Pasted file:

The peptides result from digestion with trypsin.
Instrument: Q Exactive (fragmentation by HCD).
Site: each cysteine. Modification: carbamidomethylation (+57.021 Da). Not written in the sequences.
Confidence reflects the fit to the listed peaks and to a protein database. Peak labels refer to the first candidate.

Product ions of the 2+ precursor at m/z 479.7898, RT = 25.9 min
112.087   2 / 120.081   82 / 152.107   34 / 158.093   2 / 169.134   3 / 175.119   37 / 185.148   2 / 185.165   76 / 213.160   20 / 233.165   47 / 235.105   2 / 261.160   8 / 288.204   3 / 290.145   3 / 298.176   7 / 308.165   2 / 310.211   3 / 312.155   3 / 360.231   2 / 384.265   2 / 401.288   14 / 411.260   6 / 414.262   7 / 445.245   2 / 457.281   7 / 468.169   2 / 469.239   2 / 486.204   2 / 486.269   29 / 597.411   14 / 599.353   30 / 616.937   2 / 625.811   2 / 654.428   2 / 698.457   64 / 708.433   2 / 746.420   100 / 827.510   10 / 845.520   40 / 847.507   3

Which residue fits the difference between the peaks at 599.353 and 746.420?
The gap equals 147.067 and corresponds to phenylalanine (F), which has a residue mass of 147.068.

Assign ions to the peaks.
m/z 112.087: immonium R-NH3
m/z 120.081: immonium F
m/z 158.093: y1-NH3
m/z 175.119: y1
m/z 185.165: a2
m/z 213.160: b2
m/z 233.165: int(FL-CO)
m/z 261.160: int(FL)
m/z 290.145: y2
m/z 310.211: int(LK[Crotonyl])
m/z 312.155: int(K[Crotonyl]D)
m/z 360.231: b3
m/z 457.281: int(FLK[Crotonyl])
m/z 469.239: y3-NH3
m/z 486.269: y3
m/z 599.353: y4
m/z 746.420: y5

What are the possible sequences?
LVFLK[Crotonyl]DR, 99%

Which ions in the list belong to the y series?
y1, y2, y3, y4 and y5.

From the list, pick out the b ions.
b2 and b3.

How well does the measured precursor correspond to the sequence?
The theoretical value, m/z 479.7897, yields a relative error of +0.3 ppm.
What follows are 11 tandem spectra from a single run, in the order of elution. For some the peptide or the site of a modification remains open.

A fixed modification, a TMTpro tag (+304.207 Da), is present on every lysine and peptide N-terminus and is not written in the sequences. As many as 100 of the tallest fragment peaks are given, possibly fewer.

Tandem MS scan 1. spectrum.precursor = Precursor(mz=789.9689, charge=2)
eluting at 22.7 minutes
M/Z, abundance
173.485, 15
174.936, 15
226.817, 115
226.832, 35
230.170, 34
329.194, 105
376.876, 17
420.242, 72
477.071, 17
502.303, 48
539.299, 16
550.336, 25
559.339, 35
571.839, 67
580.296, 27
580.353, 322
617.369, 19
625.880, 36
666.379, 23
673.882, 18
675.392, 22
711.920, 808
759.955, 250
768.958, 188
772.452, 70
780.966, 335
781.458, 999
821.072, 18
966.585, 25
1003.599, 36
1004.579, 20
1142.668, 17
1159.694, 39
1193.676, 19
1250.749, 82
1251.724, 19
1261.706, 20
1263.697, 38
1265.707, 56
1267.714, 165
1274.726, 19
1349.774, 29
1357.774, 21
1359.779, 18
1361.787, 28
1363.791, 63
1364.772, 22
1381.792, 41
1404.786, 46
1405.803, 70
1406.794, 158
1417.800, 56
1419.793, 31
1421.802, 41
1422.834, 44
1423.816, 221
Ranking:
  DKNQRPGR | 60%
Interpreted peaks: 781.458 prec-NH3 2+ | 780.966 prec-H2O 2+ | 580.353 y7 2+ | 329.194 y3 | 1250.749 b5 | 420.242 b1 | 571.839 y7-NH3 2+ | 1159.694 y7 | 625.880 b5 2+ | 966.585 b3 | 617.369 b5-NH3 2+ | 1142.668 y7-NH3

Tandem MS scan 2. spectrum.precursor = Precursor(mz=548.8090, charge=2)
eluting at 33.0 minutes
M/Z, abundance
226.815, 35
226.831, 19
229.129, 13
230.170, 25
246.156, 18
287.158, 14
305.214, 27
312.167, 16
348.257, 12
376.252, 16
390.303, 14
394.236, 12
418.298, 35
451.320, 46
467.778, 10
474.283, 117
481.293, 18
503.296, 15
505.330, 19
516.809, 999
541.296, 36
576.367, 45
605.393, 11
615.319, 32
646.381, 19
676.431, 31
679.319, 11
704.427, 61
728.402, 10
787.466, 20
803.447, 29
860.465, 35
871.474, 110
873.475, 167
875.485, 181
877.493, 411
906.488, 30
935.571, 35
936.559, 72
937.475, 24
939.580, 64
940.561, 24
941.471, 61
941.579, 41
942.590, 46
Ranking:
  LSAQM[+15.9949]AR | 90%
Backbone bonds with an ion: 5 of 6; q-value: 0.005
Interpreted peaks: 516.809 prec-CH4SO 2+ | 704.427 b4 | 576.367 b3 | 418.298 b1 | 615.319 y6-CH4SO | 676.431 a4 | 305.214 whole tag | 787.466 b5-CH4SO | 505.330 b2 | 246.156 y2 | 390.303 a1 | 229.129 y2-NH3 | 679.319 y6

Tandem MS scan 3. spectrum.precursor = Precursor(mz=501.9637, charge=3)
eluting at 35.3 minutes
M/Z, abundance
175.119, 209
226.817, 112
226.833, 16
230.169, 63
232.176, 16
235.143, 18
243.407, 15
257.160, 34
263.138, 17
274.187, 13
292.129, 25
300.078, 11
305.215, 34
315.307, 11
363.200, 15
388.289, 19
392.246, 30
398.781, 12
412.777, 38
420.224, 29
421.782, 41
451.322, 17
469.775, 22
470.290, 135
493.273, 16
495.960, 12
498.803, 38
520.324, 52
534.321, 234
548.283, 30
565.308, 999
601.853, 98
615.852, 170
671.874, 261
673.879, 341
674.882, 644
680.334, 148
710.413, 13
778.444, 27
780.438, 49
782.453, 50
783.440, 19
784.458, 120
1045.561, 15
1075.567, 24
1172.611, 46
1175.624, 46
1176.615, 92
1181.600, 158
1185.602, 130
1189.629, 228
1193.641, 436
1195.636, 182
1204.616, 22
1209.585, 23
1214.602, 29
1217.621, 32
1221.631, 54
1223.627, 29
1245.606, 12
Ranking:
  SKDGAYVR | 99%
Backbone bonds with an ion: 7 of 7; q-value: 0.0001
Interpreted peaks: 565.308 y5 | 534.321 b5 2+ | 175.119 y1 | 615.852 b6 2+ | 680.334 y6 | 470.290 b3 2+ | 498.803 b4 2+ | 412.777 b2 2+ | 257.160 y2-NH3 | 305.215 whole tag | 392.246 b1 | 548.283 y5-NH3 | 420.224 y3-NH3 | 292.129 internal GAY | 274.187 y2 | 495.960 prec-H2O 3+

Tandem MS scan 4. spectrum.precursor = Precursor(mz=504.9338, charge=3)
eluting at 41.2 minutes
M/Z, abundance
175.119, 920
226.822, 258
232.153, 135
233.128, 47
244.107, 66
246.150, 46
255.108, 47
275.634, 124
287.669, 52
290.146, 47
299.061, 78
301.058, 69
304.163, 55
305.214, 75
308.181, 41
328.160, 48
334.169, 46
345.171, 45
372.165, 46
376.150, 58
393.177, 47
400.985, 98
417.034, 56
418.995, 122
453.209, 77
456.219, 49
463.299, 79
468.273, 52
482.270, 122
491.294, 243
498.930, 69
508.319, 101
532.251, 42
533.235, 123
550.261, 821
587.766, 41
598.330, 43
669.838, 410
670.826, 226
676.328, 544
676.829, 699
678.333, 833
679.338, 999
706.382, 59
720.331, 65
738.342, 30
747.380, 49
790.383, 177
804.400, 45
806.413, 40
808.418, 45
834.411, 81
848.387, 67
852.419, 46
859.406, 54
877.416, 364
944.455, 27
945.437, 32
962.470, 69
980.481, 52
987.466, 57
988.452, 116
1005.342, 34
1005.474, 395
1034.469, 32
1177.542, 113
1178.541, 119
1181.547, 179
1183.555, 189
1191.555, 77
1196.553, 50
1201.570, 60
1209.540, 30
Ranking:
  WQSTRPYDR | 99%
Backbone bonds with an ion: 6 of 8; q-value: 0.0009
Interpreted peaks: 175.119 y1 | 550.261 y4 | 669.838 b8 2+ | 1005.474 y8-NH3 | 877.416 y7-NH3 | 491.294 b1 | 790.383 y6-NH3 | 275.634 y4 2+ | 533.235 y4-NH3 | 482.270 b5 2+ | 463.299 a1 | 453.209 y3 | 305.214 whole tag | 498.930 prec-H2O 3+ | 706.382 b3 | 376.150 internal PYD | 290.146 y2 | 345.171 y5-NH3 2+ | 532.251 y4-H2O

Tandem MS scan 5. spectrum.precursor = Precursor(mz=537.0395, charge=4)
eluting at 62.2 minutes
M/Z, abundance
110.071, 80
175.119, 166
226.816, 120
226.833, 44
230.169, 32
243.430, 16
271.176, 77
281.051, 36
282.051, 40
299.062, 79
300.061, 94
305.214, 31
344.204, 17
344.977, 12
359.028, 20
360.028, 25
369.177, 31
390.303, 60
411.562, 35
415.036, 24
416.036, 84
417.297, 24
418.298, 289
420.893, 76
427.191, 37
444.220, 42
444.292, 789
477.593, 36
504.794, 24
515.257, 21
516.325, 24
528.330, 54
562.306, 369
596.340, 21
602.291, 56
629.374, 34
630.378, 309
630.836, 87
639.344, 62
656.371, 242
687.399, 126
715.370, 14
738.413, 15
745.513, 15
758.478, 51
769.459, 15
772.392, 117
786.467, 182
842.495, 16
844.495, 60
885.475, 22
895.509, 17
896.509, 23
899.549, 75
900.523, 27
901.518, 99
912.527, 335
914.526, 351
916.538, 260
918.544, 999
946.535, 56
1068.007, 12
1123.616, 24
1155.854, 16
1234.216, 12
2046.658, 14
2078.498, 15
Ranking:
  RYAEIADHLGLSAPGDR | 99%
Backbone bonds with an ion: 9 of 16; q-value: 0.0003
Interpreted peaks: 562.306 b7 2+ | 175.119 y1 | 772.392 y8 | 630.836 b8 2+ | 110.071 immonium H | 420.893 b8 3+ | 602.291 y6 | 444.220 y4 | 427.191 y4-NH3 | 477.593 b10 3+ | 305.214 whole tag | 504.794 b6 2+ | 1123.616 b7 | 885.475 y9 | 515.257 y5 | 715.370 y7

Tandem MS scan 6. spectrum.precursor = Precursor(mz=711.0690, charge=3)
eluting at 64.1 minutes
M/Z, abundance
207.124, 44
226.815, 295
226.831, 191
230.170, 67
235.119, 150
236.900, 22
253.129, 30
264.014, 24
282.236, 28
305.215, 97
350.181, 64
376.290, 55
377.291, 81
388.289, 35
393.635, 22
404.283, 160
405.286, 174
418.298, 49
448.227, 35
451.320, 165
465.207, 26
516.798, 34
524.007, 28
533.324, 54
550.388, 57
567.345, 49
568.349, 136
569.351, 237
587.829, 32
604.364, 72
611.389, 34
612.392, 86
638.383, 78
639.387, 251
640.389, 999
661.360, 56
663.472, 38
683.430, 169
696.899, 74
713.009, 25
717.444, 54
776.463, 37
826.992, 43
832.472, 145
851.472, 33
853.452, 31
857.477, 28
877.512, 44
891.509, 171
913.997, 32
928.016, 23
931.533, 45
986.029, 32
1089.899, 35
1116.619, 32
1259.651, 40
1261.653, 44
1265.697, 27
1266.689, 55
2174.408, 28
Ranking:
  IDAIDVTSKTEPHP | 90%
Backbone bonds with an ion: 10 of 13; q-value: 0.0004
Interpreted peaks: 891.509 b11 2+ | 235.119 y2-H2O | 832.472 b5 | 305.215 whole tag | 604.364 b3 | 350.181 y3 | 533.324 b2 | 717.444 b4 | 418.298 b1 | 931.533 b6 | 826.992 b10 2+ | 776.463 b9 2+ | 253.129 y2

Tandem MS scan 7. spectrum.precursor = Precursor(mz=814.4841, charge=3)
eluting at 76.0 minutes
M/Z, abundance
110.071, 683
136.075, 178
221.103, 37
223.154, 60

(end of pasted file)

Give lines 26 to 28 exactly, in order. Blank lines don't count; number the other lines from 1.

m/z 746.420: y5

What are the possible sequences?
LVFLK[Crotonyl]DR, 99%